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July 10, 2019

When Nub, Doug, and I were children, July was the middle of summer vacation. Back then, we were out three whole months for summer, June, July and August, and the time seemed to stretch out forever.
Forever summer was a good thing for us, for we were outside children and gloried in our freedom those hot, sultry days. No tortuous sitting in classrooms, listening to the poor readers drone on and on, trying to get through a few paragraphs of a story. That was always the worst part of school to me, and I dreaded the read-aloud days. In summer, the only one reading aloud was me, as I read to our baby sister, Helen, and Doug, and that was just fine. Books came from the Bookmobile, our connection to the outside world in the summertime.
Summer was just full of endless possibilities to explore our surroundings. There wasn’t a barn or a shed that we left unchecked, and sometimes that got us into trouble. There was one little shed that we went in one day, but we came out a lot faster than we had slipped in. Stacked up three high were coffins, and our imaginations let us believe that at least one of them had a vampire, sleeping through the day. That shed remained off limits until it was torn down.
The big hay barn was a great place to hang out, especially after the new hay was stacked in as high as the men could reach. We were young and nimble, and thought nothing of climbing all the way to the top of the tallest stack. We never knocked the bales down, either, or we would have banned from the barn.
One day, Nub and I couldn’t find Doug. We looked and looked and called, and finally resorted to getting Mama to help. While we were scouring the weed patches, Rambler Woods, one of the men working at the shop, called out to Mama. “Miss Bunnie, Doug’s sitting on top of that hay barn!” The hay barn was very tall, especially to a kid, but there sat five year old Doug, right at the tip top. Mama nearly had a hissy fit, but she got him down and she and her peach limb convinced him not to do that again.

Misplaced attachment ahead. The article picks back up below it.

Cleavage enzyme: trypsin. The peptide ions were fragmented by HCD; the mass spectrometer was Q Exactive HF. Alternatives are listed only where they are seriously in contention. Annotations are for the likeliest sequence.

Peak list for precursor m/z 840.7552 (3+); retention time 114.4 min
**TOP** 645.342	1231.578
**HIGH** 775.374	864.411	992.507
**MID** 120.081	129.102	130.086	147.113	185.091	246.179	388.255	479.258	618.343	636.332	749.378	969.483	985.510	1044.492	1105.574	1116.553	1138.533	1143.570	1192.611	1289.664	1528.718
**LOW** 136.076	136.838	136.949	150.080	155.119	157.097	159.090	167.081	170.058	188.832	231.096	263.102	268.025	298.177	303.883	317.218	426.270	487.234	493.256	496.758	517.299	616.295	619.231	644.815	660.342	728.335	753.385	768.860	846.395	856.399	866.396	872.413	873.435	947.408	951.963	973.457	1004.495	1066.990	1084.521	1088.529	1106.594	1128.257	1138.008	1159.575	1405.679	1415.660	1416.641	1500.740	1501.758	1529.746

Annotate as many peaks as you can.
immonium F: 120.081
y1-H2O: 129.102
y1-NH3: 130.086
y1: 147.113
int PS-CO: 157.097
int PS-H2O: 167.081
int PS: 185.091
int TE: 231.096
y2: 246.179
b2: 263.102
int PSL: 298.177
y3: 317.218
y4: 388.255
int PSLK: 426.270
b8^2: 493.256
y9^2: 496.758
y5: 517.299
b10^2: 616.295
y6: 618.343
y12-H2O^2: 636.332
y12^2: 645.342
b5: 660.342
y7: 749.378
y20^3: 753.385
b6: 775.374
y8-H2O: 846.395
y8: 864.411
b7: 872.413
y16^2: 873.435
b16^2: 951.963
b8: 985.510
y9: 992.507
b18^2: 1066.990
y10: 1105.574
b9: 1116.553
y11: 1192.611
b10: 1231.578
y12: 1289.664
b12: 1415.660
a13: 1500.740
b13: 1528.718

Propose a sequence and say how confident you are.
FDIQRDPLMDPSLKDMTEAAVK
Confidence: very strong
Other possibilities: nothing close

She didn’t have to worry about Nub or me climbing up that high. Ten feet off the ground on a limb of the crepe myrtle tree was as high as I could bear, and Nub wasn’t much better. We spent hours in that tree, with Doug up high, of course, fighting pirates and bad Indians, outlaws and Yankees. If I had a dollar for every no good varmint that we killed, I could be driving a Range Rover instead of an F-150.
The crepe myrtle was our favorite refuge, and we thought we were invincible in that tree. We thought we were safe from a mad mama sometimes, too, but she fooled us one day. Nub had done something especially offensive to her (probably threw rocks at the chickens) and she got after him. Since we were a trio, we all ran to the crepe myrtle tree with her running behind us. We scampered up into the tree...but so did she! She got Mr. Nub out of the tree and spanked him for his transgressions. Doug and I were very quiet so she wouldn’t get us, too. We were just amazed that a mama could climb a tree, even more so that it was OUR mama. It was so very impressive.
There was another Nub and chicken incident that would have gotten us punished if we’d been caught. We were throwing rocks at Mimi’s chickens one day, to get them away from where we wanted to play ball. Ol’ sureshot Nub hit one of the prize laying hens in the head and knocked her out cold. Mimi was a lot less tolerant of accidents than Mama, and we had to keep her from finding out that Nub killed her hen. While we were discussing the possibilities of removing her from the crime scene, she jumped up, squawked, and ran away. From then on, we’d just chase them away with sticks.
I could fill pages with our summer adventures, being Robin Hood and Col. John Mosby and Raphael Semmes and Davy Crockett. We enjoyed our freedom, and took full advantage of those wonderful days of summer, before air-conditioners were ever heard of in our world. A good breeze and a rocking chair on Mimi’s front porch served us well for reading our books, and Mimi would give us sweet tea to drink to keep us out of the house when she was taking her afternoon nap.
Once she woke up, the books were closed, and we had the outlaws on the run for the rest of the day. Life was grand.